At the beginning of the 2nd quarter of 2017, the IMF raised its outlook for 2017 with a projected rise in economic growth from 3.1% in 2016 to 3.5% in 2017 and 3.6% in 2018.
This is an encouraging sign especially for trade as this projection is slightly higher than the 3.4% projected at the beginning of 2017. What is encouraging for trade will naturally be supporting for shipping and ocean freight prices too.
Expectations of Higher Rates in 2017
In October 2016, we asked social media friends what their overall ocean freight rate expectations were for 2017. Over half (56%) of the survey respondents expected rates to increase while 44% believed rates would remain stable. An interesting response to the survey was actually that no one seemed to expect that would decline in 2017.
Peter Tirschwell, Senior Director, Editorial Content for HIS Markit, Maritime Trade provided his thoughts on 2017 freight rates, “Slight increase but not as much as some shippers are expecting or as much as carriers would like.”
Ocean Freight Market Update
So, did the market respond as predicted in the survey results?
As discussed in our webinar for transportation professionals on the 5th of July, we identified that over a 12‑month period the main China to Europe corridor has been highly volatile. Although the market went into 2016 on a spike influenced by the Chinese New year, in Q2, the freight averages stabilized to what was seen for the last nine months or so.
Short-term and long-term markets behave differently and from 2016, the short-term market has moved down and then picked up whereas the long-term market has moved substantially up over the last 9-12 months and this is attributed to contracts on the long‑term market expiring less frequently.
As per the data analyzed, the indications are that the market is continuing to pick up, and that long‑term contracts are expected to continue increasing.
In what could be a windfall for the shipping lines, due to the new alliances that came into play in April 2017, the market average for a 40’ was almost 4x the short-term market average compared to a year ago.
Increasing Revenue Through Capacity Optimization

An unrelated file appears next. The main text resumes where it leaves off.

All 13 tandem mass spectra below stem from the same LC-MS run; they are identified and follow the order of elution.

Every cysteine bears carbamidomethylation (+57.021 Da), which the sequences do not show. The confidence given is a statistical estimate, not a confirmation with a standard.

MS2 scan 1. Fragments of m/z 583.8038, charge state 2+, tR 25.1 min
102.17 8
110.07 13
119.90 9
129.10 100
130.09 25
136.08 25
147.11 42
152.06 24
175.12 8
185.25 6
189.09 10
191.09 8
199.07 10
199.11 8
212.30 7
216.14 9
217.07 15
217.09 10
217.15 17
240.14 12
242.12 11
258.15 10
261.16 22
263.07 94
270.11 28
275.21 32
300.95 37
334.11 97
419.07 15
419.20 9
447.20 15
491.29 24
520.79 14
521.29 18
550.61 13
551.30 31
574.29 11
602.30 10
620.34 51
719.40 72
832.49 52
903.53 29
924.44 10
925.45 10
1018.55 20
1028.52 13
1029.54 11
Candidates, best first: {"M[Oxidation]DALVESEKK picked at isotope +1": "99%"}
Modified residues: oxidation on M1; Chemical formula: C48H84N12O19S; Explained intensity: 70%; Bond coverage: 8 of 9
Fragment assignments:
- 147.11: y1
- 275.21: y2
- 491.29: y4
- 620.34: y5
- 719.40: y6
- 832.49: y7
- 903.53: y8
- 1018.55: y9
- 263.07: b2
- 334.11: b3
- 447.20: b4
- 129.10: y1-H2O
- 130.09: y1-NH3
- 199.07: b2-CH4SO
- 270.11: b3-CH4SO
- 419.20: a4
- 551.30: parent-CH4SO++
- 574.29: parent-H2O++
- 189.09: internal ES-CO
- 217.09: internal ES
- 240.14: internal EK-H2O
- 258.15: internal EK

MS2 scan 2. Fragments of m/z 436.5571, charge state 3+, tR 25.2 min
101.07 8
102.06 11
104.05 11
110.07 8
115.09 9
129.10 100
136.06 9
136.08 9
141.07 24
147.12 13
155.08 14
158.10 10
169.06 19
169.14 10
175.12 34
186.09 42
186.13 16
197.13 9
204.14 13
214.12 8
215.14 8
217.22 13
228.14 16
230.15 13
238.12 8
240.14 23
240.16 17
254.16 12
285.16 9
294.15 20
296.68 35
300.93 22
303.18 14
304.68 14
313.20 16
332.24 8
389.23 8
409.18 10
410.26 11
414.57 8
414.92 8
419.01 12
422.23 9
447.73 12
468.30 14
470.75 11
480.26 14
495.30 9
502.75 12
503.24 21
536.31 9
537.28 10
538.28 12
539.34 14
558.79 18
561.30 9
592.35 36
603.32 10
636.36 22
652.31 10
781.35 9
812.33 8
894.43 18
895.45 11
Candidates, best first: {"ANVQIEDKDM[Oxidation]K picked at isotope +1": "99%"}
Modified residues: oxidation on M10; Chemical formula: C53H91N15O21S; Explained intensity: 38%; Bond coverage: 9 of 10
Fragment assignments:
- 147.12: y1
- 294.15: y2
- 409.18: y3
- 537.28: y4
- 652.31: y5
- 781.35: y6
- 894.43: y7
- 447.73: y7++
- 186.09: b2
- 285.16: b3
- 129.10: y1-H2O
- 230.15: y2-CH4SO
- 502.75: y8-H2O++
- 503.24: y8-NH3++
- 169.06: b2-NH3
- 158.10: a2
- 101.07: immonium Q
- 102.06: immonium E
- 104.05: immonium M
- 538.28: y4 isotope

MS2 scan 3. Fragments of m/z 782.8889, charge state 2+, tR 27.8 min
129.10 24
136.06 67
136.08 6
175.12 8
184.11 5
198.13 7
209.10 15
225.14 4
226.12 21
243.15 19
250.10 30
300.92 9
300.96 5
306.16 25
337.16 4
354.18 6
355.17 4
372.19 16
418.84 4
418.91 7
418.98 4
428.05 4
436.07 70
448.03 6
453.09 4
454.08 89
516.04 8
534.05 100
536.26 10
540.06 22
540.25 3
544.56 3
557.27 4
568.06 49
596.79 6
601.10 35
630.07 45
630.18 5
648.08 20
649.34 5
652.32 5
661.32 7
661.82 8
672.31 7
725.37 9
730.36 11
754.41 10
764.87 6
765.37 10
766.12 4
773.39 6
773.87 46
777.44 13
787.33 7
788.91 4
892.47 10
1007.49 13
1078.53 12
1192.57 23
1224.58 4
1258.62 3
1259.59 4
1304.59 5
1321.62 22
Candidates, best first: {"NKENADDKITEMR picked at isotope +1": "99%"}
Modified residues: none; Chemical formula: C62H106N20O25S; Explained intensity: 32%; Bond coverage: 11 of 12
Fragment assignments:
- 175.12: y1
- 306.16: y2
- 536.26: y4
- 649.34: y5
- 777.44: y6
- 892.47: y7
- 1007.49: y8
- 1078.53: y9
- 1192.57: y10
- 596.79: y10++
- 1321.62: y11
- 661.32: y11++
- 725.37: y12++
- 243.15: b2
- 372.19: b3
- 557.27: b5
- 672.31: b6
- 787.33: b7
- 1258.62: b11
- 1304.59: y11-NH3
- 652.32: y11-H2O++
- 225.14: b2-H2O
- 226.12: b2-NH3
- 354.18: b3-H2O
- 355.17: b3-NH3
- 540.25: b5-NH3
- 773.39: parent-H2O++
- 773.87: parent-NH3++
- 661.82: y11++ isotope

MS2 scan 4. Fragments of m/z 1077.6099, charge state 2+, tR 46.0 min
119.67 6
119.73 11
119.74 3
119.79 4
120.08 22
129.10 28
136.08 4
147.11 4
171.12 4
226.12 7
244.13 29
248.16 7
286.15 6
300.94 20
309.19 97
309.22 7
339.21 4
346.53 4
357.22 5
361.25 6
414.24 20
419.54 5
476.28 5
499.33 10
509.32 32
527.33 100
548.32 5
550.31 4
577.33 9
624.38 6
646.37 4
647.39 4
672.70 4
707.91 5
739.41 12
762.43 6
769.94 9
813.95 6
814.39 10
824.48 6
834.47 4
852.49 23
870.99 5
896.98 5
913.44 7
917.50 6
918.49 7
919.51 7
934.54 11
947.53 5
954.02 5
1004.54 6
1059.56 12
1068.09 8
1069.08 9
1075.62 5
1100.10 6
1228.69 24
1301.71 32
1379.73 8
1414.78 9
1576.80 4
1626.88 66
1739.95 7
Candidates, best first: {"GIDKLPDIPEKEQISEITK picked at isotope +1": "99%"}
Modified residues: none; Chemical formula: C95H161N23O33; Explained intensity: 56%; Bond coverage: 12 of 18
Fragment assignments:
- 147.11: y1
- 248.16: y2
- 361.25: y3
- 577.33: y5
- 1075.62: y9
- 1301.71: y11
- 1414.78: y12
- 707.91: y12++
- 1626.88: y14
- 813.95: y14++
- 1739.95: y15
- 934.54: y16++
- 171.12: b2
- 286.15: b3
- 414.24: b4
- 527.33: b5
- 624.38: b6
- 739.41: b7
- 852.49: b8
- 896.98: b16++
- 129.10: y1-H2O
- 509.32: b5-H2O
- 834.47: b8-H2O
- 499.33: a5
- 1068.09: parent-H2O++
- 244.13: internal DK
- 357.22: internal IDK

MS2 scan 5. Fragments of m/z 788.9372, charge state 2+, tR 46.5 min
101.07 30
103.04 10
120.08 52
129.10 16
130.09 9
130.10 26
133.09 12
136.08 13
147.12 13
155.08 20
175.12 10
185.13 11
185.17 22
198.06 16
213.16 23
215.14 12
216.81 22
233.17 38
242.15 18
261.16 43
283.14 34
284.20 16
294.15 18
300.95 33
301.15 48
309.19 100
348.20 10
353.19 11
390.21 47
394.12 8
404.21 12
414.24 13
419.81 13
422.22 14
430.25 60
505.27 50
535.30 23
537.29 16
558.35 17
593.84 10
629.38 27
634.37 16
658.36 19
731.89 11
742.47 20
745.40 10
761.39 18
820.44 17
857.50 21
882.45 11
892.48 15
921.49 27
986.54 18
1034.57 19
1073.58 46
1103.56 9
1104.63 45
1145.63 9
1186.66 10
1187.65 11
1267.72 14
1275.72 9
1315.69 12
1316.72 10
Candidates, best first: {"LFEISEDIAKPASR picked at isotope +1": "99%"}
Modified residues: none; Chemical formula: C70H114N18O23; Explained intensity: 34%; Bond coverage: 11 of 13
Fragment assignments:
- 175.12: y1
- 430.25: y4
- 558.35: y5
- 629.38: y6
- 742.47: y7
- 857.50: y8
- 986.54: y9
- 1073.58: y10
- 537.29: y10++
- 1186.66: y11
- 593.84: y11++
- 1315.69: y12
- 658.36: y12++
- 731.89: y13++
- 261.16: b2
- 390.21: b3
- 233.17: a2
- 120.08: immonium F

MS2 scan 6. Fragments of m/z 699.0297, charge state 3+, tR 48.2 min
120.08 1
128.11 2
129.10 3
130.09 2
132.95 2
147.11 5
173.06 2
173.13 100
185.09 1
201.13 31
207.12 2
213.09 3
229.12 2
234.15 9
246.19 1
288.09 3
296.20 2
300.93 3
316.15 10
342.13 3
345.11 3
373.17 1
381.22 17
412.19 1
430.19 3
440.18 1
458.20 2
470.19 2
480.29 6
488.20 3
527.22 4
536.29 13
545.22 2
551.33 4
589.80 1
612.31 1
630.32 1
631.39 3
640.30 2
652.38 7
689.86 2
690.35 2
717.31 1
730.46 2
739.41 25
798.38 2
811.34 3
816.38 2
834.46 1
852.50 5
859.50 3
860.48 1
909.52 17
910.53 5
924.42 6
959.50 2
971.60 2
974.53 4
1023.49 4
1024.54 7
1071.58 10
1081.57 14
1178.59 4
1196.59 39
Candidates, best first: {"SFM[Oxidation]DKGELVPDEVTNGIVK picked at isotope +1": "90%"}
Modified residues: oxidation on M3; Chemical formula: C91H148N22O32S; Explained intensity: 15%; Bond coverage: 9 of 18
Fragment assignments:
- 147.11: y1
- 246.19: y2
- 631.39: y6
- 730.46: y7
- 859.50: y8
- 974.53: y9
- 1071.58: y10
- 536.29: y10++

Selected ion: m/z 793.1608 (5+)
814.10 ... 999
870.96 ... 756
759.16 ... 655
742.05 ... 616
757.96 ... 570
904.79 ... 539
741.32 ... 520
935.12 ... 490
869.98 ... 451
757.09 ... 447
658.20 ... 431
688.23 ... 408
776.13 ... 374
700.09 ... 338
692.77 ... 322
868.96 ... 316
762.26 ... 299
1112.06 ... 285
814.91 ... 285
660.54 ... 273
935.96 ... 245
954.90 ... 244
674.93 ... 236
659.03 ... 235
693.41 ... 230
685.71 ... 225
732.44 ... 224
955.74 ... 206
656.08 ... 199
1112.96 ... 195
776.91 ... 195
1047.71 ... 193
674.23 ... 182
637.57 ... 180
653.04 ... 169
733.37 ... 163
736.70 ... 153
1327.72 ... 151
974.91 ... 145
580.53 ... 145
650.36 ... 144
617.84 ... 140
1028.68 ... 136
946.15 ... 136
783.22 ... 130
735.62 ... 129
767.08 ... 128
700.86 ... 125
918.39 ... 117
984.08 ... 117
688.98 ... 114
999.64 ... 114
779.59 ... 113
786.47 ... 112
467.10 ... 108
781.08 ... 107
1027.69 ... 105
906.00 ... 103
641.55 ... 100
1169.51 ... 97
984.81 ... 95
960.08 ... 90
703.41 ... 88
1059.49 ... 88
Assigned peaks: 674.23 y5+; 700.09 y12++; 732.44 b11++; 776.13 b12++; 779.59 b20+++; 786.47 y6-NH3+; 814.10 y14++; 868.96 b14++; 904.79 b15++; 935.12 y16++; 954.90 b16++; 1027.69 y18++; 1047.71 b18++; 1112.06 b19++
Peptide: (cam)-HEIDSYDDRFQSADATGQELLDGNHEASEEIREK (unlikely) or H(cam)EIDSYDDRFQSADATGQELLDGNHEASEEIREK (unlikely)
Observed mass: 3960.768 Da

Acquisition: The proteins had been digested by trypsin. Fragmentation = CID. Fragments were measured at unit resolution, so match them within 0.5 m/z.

Alphaliner notes that the number of weekly services on Asia-Europe routes has been reduced from 2015’s 21 loops to a maximum of 17. Meanwhile, at least three loops have been suspended on the Trans-Pacific route.
This could be an indication of carriers’ strategy to revive freight rates through capacity reduction or control, and we see the launch of the three new shipping alliances in April 2017 also a step towards this.
Alliance members are careful to avoid any co-ordination of ocean freight prices based on the the anti-collusion and anti-competition monitoring and regulatory approvals and therefore in 2017 we expect that capacity optimization will be the game changer.
With the increase in mega ships in the main trade lanes of the world, carriers are expected to increasingly look at the port pairs that are most productive and profitable for them and focus their efforts on those trade lanes.
Much of the focus is expected to be on reducing the average price per call per port on the one hand and working on increasing the ocean freight price for those productive ports which offers customers a quicker transit and sustainable service offering.
Another means of optimizing capacity is reducing it. According to the Wall Street Journal, about 1,000 ships with a combined capacity to carry 52 million metric tons of cargo will be sold for scrap metal this year. That is second only to the record amount of capacity of 61 million metric tons that were scrapped and recycled in 2012.
Rest Of 2017 Future Outlook
Through our market intelligence and data inputs we have seen that in Q1, a lot of our customers waited or delayed their negotiations until after the Chinese New Year.
In the same period, shippers were also trying to finalize the rates for the rest of 2017 or the next 12 months with the uncertainty of the rate actions of the new alliances hanging over their heads.
Albeit, not an immediate surge in ocean freight prices, on the whole, there is indication of a market trending upwards very, very (turtle pace) slowly in 2017.
This ties in perfectly with the expectations raised by the IMF on global growth/trade which will impact ocean freight prices.
Regarding the future outlook of ocean freight prices for 2017, it is a bit too soon to see any real impact the new alliances have made regarding ocean freight prices and capacities in the market.
Even though in the interim from what we have seen it seems that the carriers have been able to push through higher ocean freight prices across the board, it would be interesting to watch and track how this will develop through the rest of 2017 once the impact of the new alliances becomes clear.